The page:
Researchers found that, "The VOC emission rate can increase significantly under increased temperature, thus global warming and heat waves in summer may lead to higher indoor VOC source emissions in the years to come.”
Studies addressing the impacts of specific materials can help us to identify and replace harmful materials with no or low VOC alternatives. We are also interested in models which can quantify the increased chemical exposure impacts across a whole room or building, displaying the significance of material health at a larger scale. Scientists are working on holistic models to predict indoor air quality based on future climate predictions. The Indoor Air Quality Climate Change Model looks at 5 submodels as inputs which influence the overall indoor air quality:
Building Physics: Based on a hygrothermal1 simulation model, including temperature, humidity, building envelope, and ventilation
Emissions: From materials (floor coverings, wall surfaces/coverings, plaster, furniture) and from human behavior (cooking, candles, cleaning, electronics)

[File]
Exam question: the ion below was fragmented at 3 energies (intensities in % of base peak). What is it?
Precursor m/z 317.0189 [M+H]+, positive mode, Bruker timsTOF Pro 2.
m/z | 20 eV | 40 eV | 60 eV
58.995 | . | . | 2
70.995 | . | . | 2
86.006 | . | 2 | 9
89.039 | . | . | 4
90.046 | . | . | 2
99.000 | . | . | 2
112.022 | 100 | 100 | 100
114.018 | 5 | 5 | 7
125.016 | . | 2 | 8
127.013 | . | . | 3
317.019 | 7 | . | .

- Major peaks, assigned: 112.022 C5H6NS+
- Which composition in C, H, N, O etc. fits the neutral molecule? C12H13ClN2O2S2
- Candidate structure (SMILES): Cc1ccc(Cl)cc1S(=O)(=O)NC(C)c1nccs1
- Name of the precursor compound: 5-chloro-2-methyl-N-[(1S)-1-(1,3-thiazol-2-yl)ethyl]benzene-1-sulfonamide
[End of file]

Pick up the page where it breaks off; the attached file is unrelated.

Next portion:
Chemical-Physical Processes: VOC degradation into aerosols and particulate matter
Mold Growth: Based on mathematical models of mold potential
Human Exposure: Inhalation of particles, gasses, deposition in lungs, microorganism exposure, thermal comfort
VOCs are just one of the ways our indoor environments are compromised. We advocate for scientists to include other kinds of chemical degradation in building products, human exposure methods and pathways into future models.
Graph of Indoor Air Quality Climate Change Model
Graph of IAQCC submodels on Emissions and Chemical-physical processes2
The future is now
While models like the IAQCC are hugely beneficial as we adapt the way we build for the climate of the future, the impacts of climate change are being felt right now. Importantly, they aren’t being felt equally. Globally, urban areas face higher temperatures and residents of those areas with less green space will continue to suffer disproportionately as temperatures rise. In the US, neighborhoods across the country that were redlined in the early 20th century are typically the hottest in their respective regions. According to the New York Times, “neighborhoods that are poorer and have more residents of color can be 5 to 20 degrees Fahrenheit hotter in summer than wealthier, whiter parts of the same city.”